Eagles soar, Eagles fall - Namibia tournament review
Most runs – Jan Frylinck (101)
Most wickets – Bernard Scholtz (4)
What went right
In a re-match of their opening encounter last year in UAE, Namibia gave an excellent account of themselves against Sri Lanka, proving continued experience against Full Members does wonders.
Though what was more remarkable than the result was the in-game turnaround from Gerhard Erasmus' men, staring down a similar defeat to last year before a smash and grab counter-attack with the bat, showcasing their depth in batting even further down the order.
When Namibia sat at 93/6, even staunch Associate cricket fans feared the worst. That's when Jan Frylinck stepped in.
Given a bigger batting role for Namibia, he repaid the faith with interest. He finished with 44* in 28 balls to hand his side momentum, and JJ Smit highlighted his hitting credentials with a 16-ball 31*.
Chasing 164, Sri Lanka were ambushed by Ben Shikongo, providing an extra yard of pace and a right-arm point of difference in a side of lefties. He claimed a double-wicket maiden, and Erasmus tightened the screws at Kardinia Park. Namibia took every chance, and as the the required rate became too big, the result became a foregone conclusion well before the final wicket.
What went wrong
Desperate to emulate their success in match one, it was unfortunately where their campaign peaked.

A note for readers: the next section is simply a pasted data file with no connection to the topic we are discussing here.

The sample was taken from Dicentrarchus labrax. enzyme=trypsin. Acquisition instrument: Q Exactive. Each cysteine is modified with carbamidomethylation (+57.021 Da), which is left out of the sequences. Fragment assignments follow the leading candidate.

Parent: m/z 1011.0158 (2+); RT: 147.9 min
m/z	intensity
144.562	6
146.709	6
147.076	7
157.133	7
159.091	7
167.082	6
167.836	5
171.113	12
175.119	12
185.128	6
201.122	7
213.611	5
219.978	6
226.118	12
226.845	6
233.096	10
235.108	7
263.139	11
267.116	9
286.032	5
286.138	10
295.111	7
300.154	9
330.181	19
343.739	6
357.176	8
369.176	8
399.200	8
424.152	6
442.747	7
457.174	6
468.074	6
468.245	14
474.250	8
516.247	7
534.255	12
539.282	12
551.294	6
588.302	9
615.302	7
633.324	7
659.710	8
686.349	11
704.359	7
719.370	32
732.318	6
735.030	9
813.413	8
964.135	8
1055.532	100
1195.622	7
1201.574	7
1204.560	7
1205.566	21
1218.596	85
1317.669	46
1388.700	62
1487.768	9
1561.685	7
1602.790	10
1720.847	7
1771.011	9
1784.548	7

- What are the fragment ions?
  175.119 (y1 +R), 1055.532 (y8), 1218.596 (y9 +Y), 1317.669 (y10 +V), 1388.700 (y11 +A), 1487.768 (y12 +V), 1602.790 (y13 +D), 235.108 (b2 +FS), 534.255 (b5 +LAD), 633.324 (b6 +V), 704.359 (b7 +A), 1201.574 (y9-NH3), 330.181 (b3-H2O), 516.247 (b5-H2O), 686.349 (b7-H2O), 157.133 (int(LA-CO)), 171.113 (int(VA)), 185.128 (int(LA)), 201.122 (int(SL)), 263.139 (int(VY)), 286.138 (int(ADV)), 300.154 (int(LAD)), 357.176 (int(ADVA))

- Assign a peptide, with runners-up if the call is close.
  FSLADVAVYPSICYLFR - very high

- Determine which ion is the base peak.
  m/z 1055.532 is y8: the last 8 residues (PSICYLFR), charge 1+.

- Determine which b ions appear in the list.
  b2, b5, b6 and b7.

Seemingly in a comfortable spot with a win over the giant in the group, and with a net run rate to boot, the side effectively had two cracks to qualify for the next round, only to fall to the Netherlands and UAE.
While the loss to the Dutch was one that slipped through the fingers in a tight encounter, it'd be the defeat to UAE which was in equal measure heart-breaking and disappointing.
UAE overcame a slow start to make 148/3, with Muhammad Waseem finally finding his feet at the tournament with a half-century. Late hitting by captain CP Rizwan and Basil Hameed helped the total along, and Smit leaked 21 runs off the last over of the innings, swinging momentum.
Namibia plundered to 46/5, a hole too deep even for David Wiese to escape. His 55 from 36 balls took the match to the final over, though he couldn't land the final blow, eventually caught on the boundary as the side fell seven runs short.
What does the future hold?
Issues at the top of the order in 2021 once again plagued Namibia, though with age on their side in that department, it may not be an Achilles heel for much longer. Divan la Cock, Michael van Lingen, Lohan Louwrens and Nicol Loftie-Eaton should feature more prominently in the side, or skipper Erasmus may decide to move himself up to the top of the line-up, with a Stephen Baard perhaps the insurance policy at first or second drop.
Wiese has indicated he will play for Namibia as long as he's wanted in the set-up, though the future of fellow all-rounder Smit's fast-bowling may be up for discussion, due to his persistent knee issues. Smit would likely play in the team as a batter should he not bowl, and two-thirds of the squad will be under 30 come the next T20 World Cup in the USA and the West Indies.
Namibia will be hot favourites to take a spot from African regional qualifying under the new pathway structure for the 20-team tournament in 2024.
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